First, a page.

Garcia's solo efforts slowed in the early '80s, as he battled heroin addiction and diabetes. After the Grateful Dead scored their first hit album in 1987 with In the Dark, Garcia pursued a number of solo projects, including several acoustic duet records with David Grisman and a handful of live tours and albums with the Jerry Garcia Acoustic Band. For the first half of the '90s, Garcia concentrated on Grateful Dead tours and albums, as the band confirmed their status as one of the most popular concert acts in America. However, the guitarist slowly sank back into heroin addiction. Late in the summer of 1995, he entered Serenity Knolls, a drug rehabilitation facility in Forest Knolls, CA. While he was attempting to recover, Garcia died in his sleep of a heart attack on August 9, 1995. Several months after his death, the Grateful Dead announced their disbandment.

Jerry Garcia : August 1, 1942 - August 9, 1995

Adapted From AMG

August 06, 2005

Boss's Induction Speech On U2

Through The Door With Fists And Hearts First

Springsteen's induction speech of U2 (3/14/05) to the R & R Hall of Fame

Uno, dos, tres, catorce. That translates as one, two, three, fourteen. That is the correct math for a rock and roll band. For in art and love and rock and roll, the whole had better equal much more than the sum of its parts, or else you’re just rubbing two sticks together searching for fire.

A great rock band searches for the same kind of combustible force that fueled the expansion of the universe after the big bang. You want the earth to shake and spit fire, you want the sky to split apart and for God to pour out. It’s embarrassing to want so much and to expect so much from music, except sometimes it happens: the Sun Sessions, Highway 61, Sgt. Peppers, the Band, Robert Johnson, Exile on Main Street, Born to Run... whoops, I meant to leave that one out... uh... the Sex Pistols, Aretha Franklin, the Clash, James Brown; the proud and public enemies it takes a nation of millions to hold back. This is music meant to take on not only the powers that be but on a good day, the universe and God himself, if he was listening. It’s man’s accountability, and U2 belongs on this list.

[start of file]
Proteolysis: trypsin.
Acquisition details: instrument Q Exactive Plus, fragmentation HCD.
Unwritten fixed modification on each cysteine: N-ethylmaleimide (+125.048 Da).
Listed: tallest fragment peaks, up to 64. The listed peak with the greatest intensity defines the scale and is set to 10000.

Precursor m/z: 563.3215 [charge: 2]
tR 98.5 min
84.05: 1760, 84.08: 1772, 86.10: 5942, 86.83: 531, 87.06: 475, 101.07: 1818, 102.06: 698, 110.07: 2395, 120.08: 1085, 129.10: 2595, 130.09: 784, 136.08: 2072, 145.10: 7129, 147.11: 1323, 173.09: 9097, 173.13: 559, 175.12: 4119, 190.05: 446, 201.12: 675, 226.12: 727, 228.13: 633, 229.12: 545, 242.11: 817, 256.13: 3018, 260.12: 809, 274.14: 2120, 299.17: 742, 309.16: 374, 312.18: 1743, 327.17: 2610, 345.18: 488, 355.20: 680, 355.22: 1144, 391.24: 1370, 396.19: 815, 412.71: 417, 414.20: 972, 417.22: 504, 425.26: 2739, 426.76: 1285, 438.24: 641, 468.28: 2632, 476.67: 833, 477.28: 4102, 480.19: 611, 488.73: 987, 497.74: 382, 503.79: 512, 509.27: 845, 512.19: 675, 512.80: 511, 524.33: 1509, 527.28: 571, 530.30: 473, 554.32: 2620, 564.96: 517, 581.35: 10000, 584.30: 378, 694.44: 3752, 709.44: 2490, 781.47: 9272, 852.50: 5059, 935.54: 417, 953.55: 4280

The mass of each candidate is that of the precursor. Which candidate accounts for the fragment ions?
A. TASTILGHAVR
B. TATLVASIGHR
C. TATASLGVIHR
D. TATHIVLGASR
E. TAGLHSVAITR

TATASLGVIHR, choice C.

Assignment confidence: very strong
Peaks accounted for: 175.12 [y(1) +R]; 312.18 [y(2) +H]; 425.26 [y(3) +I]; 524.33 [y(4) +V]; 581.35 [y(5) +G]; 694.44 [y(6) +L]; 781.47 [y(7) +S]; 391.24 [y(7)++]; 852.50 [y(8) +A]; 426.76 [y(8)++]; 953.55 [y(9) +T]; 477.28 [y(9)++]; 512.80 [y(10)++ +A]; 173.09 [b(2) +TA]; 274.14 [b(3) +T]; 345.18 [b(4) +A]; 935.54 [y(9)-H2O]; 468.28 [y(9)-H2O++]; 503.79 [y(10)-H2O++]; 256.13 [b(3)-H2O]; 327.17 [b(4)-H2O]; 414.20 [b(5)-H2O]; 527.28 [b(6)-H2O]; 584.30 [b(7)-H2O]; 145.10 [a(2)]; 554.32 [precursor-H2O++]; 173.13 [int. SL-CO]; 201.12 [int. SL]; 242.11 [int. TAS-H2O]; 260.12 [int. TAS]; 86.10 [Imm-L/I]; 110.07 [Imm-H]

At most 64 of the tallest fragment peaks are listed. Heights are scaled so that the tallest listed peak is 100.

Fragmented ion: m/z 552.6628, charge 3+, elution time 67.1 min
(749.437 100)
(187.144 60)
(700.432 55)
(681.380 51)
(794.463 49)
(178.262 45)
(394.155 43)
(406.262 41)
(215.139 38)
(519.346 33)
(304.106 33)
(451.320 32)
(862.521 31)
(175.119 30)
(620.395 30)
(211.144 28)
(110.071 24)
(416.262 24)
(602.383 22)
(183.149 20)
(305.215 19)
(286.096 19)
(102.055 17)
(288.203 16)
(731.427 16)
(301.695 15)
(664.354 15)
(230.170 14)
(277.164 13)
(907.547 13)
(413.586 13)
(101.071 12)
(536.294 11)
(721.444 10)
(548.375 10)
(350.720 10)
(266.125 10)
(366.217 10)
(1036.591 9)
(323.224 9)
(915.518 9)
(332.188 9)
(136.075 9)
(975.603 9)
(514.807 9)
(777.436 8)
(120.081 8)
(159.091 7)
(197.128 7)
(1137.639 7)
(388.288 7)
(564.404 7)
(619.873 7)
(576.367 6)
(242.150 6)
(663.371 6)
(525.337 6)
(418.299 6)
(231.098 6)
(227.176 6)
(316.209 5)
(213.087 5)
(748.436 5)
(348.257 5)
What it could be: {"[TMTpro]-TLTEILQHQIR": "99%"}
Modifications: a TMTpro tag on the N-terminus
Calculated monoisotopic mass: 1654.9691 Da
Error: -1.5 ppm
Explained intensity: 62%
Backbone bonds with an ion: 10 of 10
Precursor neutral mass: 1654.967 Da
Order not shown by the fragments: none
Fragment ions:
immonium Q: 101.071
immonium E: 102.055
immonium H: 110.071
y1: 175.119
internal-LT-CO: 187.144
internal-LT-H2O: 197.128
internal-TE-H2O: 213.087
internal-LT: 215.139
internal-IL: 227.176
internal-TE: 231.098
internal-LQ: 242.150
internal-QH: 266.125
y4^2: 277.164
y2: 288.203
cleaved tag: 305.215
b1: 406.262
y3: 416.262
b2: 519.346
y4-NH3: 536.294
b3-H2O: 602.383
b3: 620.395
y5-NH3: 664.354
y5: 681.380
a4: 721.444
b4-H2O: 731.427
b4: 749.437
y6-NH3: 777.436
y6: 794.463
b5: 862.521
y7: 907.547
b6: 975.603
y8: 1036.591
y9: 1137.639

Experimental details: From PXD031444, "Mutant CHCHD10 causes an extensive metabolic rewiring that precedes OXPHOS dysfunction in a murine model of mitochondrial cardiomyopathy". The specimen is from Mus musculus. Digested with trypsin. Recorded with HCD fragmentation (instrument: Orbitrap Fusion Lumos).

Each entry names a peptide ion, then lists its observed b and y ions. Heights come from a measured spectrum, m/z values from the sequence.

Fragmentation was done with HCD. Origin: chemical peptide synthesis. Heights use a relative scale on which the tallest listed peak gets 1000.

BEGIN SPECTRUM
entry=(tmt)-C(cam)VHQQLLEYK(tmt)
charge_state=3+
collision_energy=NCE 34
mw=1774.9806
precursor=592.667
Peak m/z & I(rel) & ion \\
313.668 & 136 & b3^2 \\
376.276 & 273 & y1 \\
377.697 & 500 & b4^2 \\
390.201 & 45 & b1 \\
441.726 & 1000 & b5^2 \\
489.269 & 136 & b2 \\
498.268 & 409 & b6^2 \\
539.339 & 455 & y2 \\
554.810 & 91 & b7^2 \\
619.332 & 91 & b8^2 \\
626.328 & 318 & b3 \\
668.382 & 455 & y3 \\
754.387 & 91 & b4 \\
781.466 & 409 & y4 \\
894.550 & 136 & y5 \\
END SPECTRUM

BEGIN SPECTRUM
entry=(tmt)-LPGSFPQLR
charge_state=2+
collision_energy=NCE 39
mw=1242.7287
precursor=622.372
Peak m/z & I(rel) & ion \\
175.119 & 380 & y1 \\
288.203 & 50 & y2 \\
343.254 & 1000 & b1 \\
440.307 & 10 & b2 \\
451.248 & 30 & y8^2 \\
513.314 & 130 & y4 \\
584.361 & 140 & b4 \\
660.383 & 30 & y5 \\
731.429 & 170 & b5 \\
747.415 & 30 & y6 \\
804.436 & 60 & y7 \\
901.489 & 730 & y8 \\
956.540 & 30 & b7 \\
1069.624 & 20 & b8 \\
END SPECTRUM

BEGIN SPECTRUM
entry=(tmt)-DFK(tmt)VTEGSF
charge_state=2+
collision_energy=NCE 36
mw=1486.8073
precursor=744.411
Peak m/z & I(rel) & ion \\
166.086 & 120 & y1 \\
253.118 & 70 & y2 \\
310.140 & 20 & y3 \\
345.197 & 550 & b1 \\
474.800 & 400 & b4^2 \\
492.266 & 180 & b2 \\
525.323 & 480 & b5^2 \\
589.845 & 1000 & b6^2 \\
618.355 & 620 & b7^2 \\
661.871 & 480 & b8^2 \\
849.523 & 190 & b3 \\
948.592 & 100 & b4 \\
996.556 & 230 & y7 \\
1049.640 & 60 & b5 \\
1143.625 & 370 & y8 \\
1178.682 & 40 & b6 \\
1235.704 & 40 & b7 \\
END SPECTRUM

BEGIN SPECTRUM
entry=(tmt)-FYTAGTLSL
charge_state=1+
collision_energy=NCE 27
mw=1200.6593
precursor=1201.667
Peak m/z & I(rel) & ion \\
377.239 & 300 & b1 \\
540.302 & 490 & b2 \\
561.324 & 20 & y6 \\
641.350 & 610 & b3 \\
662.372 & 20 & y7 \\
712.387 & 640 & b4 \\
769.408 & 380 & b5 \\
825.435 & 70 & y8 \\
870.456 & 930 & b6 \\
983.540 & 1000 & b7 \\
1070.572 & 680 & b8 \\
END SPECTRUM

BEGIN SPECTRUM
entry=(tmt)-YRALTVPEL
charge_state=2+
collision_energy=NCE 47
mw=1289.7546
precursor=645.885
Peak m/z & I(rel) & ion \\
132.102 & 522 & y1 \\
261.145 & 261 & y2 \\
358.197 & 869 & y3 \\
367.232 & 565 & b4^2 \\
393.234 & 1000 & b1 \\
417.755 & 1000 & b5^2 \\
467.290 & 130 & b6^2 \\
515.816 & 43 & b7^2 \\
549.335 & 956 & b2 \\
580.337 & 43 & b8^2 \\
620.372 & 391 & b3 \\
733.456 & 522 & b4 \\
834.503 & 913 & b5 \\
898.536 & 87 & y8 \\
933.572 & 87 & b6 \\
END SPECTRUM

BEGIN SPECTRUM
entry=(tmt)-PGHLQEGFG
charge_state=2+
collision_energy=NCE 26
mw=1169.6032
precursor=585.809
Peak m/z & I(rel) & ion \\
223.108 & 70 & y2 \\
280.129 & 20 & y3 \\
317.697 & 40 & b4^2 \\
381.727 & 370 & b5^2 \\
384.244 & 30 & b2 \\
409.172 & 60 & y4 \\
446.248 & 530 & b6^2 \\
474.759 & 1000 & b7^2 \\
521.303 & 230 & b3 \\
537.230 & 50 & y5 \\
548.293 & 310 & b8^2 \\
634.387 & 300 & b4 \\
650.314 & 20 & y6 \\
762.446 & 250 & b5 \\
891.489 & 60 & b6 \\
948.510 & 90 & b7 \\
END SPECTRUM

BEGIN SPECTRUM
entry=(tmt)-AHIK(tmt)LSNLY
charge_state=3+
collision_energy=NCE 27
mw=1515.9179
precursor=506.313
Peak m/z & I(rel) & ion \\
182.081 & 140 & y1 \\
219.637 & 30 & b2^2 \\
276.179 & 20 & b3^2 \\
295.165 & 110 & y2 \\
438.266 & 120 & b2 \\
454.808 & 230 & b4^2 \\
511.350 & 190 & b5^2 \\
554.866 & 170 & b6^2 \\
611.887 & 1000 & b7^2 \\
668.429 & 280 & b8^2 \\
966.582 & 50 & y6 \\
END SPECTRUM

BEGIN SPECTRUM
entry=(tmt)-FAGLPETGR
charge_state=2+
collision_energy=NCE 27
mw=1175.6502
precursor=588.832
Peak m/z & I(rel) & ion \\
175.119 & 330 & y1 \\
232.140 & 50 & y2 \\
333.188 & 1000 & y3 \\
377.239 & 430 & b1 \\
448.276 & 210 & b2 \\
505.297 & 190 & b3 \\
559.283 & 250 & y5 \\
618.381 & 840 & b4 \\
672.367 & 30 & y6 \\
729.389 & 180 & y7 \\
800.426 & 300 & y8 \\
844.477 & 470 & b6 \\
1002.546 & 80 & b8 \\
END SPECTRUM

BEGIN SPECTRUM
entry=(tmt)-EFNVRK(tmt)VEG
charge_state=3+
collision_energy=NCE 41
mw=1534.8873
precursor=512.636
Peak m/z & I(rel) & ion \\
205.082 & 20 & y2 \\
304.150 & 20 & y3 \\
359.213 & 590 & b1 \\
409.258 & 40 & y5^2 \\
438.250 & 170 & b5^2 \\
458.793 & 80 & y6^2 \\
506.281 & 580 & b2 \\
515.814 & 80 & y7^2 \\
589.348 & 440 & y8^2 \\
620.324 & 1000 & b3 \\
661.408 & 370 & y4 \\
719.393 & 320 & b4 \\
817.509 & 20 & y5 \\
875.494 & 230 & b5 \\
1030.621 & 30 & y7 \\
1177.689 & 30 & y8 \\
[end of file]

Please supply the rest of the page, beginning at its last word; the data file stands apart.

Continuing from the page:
It was the early ‘80s. I went with Pete Townshend, who always wanted to catch the first whiff of those about to unseat us, to a club in London. There they were: a young Bono (single-handedly pioneering the Irish mullet), the Edge (what kind of name was that?), Adam and Larry -- I was listening to the last band of whom I would be able to name all of its members. They had an exciting show and a big, beautiful sound. They lifted the roof. We met afterwards and they were nice young men. They were Irish. Irish. Now, this would play an enormous part in their success in the States. For what the English occasionally have the refined sensibilities to overcome, we Irish and Italians have no such problem. We come through the door fists and hearts first. U2, with the dark, chiming sound of heaven at their command which, of course, is the sound of unrequited love and longing—their greatest theme.